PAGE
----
Energy Drinks Hinder Brain Development in Teenagers, and so Does Junk Food

Energy drinks have become extremely popular among adolescents. Some teenagers even consume energy drinks with alcohol, which is a combination that makes these drinks even more dangerous. The issue of increased taurine intake has been raising concerns for quite a long time, but now researchers have revealed that energy drinks hinder the processes of brain development that are in full swing in teenagers. Junk food is also to blame.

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What does research show?

According to the review of several articles focusing on teenage brain development, which were published by the Teratology Society, consumption of energy drinks is associated with risks that are unique to teenagers, as their brain, which is still maturing, is affected by the ingredients in them, one of which is taurine, and these effects are not beneficial. The results of animal studies suggest that taurine, if consumed in large amounts, can lead to cognitive impairment, including memory issues and learning problems. Females have an extra adverse effect: they are more likely to abuse alcohol later in life, if their intake of taurine remains high throughout their teenage years.

Is junk food any better?

Junk food is notorious for being a source of extra calories that lead to obesity, which is a risk factor for a variety of diseases. Yet it appears that it is not the only adverse effect junk food may have. Researchers have recently reported that brain maturation processes can be undermined by poor dietary choices, which may result in behavioral changes and cognitive impairment.

One of the most striking findings is that consuming a lot of palatable, yet not beneficial junk food, which is generally rich in sodium, sugar and additives, can alter your decision making. It is due to sugar and similar ingredients’ ability to increase the teenager’s reward-seeking behavior that dysregulated eating is stimulated in adolescents whose diet consists primarily of junk food. Even the teenager’s attitude to life can change, because junk food makes the young want to get the delicious only, ignoring the food that is beneficial and natural: this pattern can even be applied to other aspects of life, not only food.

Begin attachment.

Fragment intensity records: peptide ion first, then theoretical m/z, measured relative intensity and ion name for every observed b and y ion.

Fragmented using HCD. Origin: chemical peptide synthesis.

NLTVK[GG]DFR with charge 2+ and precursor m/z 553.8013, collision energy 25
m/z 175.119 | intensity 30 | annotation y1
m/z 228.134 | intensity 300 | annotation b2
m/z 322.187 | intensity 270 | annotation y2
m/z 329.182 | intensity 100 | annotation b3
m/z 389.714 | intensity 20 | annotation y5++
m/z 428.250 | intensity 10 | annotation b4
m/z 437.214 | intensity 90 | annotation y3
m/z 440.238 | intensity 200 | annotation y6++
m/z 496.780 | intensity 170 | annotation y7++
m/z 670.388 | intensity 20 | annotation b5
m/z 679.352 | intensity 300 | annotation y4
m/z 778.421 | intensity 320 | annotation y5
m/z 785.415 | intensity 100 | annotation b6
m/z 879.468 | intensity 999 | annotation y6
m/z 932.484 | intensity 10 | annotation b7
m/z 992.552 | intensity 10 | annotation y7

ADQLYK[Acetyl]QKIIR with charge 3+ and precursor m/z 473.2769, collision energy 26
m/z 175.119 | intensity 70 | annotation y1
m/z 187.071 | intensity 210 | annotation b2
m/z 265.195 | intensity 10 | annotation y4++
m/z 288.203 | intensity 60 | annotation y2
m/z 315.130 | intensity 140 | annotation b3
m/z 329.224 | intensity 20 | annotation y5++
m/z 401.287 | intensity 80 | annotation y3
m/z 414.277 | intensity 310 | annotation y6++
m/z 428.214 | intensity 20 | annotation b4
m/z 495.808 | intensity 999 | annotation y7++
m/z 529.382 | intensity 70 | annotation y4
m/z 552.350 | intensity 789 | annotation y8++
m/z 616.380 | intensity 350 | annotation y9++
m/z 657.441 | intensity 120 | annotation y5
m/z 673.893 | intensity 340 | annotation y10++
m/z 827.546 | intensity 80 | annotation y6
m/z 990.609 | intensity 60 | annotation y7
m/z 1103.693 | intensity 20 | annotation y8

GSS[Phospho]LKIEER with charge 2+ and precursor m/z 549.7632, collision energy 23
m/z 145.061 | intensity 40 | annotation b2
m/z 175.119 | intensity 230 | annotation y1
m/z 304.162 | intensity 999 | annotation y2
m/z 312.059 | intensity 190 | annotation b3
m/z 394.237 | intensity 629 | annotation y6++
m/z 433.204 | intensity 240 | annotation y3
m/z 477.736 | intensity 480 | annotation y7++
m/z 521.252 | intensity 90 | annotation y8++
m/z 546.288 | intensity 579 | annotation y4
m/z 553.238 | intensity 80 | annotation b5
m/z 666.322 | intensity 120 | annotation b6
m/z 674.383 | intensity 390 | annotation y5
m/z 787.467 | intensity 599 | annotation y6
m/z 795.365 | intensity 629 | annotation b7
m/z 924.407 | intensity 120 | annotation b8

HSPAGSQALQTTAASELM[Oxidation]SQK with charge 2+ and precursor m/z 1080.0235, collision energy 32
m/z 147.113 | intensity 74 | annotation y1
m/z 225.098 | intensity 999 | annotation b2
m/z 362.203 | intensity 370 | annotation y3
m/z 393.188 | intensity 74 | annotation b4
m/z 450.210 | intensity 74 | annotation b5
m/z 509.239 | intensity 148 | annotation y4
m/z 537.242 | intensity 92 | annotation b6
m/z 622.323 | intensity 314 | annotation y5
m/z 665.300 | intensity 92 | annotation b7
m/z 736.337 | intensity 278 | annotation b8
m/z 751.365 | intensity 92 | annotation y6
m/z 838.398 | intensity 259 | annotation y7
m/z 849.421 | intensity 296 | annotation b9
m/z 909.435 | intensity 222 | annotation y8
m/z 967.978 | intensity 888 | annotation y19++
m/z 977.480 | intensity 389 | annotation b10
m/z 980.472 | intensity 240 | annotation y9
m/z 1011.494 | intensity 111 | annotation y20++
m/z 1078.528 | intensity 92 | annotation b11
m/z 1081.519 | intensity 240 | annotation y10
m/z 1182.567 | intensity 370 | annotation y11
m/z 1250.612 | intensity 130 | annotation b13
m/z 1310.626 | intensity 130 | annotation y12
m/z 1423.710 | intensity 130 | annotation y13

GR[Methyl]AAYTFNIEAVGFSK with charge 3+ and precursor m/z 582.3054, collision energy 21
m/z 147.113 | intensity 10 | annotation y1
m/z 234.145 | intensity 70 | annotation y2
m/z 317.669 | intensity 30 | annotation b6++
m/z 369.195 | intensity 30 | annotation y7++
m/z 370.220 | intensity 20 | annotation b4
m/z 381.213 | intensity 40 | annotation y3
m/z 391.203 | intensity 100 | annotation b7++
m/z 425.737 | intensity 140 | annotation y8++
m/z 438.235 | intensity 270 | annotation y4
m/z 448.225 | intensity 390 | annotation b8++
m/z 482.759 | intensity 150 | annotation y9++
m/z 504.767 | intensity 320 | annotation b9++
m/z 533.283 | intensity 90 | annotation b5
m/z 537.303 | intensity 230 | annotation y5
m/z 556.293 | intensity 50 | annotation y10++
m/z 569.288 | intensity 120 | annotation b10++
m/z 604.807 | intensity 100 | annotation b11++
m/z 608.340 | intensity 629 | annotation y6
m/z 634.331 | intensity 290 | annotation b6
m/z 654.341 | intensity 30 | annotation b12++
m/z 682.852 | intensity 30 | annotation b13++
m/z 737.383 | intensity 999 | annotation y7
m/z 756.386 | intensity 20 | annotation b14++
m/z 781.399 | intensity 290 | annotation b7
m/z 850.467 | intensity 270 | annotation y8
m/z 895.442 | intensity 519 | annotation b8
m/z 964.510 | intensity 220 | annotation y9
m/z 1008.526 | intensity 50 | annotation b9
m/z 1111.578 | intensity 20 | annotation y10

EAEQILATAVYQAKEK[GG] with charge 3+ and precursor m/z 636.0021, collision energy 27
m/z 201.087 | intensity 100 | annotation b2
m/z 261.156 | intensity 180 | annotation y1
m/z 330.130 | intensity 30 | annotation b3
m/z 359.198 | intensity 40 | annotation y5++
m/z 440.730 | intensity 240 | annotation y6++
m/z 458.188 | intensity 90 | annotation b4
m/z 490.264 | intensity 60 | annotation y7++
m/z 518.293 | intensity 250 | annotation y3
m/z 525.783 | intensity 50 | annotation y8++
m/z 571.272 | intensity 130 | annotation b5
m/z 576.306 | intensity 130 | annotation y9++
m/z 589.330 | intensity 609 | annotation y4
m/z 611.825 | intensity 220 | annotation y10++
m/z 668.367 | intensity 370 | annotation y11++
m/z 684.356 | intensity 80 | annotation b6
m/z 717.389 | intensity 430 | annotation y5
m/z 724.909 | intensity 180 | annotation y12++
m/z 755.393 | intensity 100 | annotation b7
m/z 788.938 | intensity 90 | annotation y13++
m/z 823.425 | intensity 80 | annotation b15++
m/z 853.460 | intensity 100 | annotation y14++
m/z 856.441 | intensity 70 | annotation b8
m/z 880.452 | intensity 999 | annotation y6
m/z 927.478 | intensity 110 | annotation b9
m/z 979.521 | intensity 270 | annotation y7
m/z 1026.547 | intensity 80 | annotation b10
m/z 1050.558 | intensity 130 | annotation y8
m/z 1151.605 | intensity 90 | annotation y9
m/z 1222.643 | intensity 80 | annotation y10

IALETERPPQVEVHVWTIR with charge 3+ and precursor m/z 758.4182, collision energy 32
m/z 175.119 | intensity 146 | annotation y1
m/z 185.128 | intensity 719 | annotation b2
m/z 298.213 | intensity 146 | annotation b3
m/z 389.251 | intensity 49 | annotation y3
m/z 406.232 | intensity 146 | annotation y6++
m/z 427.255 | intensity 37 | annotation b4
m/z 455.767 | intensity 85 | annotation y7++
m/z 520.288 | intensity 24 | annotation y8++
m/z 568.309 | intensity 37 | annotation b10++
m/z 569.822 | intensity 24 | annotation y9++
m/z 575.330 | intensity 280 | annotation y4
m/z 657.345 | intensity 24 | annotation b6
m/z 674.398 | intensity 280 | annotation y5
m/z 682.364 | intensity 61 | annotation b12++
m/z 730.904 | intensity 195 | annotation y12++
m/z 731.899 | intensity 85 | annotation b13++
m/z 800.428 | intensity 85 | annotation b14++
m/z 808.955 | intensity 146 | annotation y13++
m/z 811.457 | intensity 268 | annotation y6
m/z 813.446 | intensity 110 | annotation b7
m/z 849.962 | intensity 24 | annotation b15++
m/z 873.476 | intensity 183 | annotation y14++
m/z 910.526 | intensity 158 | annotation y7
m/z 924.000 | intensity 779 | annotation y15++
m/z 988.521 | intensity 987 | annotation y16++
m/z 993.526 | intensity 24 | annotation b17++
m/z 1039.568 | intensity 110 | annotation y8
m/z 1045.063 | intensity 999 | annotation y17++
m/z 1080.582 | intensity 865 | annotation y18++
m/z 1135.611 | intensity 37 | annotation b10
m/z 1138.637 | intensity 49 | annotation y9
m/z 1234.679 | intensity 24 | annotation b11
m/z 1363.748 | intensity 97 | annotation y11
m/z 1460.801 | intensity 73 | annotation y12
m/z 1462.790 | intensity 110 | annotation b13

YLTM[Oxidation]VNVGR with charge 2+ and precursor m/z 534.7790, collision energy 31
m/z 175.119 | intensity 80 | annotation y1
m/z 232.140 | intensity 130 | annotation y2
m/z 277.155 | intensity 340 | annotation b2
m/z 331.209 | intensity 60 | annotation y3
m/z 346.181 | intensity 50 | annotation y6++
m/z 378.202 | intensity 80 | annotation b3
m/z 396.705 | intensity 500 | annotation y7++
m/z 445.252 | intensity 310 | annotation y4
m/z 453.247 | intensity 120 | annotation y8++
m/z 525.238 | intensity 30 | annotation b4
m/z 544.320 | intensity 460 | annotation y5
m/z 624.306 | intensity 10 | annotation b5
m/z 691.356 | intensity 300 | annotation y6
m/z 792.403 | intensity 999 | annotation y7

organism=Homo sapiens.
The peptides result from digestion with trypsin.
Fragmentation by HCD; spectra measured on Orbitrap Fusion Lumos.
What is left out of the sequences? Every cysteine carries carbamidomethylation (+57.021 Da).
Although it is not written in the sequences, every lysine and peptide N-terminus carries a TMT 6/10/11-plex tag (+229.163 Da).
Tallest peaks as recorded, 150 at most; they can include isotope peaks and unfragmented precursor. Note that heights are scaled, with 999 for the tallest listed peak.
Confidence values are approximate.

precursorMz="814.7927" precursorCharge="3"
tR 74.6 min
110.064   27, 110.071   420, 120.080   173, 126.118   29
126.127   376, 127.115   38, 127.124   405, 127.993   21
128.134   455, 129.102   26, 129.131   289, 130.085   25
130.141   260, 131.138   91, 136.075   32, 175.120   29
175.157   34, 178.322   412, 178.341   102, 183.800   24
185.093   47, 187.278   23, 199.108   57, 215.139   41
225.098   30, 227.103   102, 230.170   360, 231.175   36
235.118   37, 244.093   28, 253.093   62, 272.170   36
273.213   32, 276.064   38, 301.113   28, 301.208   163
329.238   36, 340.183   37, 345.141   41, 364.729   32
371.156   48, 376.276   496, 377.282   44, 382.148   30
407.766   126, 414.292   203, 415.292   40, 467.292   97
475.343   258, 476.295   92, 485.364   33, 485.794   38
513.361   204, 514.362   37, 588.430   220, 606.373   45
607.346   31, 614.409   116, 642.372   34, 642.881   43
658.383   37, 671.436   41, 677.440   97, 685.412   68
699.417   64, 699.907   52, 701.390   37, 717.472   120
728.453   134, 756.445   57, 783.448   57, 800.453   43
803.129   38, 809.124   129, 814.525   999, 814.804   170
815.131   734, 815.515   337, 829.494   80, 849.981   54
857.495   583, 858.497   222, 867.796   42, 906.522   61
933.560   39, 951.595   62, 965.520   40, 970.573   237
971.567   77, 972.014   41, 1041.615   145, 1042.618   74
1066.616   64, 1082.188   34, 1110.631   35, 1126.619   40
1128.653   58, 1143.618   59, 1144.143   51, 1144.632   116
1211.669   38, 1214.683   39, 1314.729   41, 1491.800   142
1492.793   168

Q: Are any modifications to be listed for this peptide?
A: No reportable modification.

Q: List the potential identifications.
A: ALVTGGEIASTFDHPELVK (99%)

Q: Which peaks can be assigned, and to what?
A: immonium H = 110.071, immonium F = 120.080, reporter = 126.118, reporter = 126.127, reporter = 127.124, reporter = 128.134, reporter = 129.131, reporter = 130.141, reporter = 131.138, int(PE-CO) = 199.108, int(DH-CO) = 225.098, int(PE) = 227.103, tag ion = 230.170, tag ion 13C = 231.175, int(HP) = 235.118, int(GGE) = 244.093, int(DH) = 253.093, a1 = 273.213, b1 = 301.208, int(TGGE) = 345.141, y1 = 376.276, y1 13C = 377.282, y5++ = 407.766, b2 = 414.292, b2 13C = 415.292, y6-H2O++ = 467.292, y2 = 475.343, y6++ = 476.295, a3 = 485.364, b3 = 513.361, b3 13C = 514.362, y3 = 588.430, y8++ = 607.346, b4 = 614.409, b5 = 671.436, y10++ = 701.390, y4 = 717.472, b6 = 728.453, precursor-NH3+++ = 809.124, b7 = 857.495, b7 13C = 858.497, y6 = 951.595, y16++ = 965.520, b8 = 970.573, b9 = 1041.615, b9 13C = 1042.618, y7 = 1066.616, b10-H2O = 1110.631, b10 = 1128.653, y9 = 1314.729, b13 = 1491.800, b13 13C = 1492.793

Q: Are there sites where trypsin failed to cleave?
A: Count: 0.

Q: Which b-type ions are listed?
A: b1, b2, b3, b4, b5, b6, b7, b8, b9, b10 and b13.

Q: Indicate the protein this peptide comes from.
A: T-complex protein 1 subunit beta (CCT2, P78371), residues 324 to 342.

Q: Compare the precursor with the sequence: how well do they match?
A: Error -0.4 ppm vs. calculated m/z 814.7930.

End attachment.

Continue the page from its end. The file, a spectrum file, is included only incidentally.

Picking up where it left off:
Why are energy drinks so dangerous?

The investigators say the teenager’s brain is still developing when an adolescent begins consuming energy drinks, and the blood-brain barrier does not cease to develop until the age of twenty or even later. The barrier helps protect the brain from toxins, and if this process of maturing is hindered, it may fail to function properly. Caffeine, taurine, sugar and other ingredients found in energy drinks and junk food can have adverse effects on the developing brain, if consumed regularly or in large amounts. For example, diets can interfere with the maturation process by means of altering neurotransmitter systems, which are still being constructed in teens.

Exercising could help

The researchers claim that exercising can be used to help protect the teen from the adverse effects of consumption of the above listed drinks and food. It is reported that teens can be steered away from these risk factors by regular exercising, but the problem is that the majority of teens do not exercise enough: many of them prefer to spend their time online, which aggravates the situation.

The best strategy remains the same: healthy eating, exercising and doing your best to do good are the ingredients of the healthy teenager development recipe. However, as the energy drink and junk food consumption are on the rise, it is definitely a challenge for parents to motivate their children to accept this strategy.

References:

The Teenage Brain Issue – Birth Defects Research, Vol. 109, Issue 20, pages 1611–1612. Published: December 1, 2017 (The Teratology Society)
Exercise, Cognition, And The Adolescent Brain – Birth Defects Research, Vol. 109, Issue 20, pages 1672–1679. Published: December 1, 2017 (The Teratology Society)
The Impact Of Junk Foods On The Adolescent Brain – Birth Defects Research, Vol. 109, Issue 20, pages 1649–1658. Published: December 1, 2017 (The Teratology Society)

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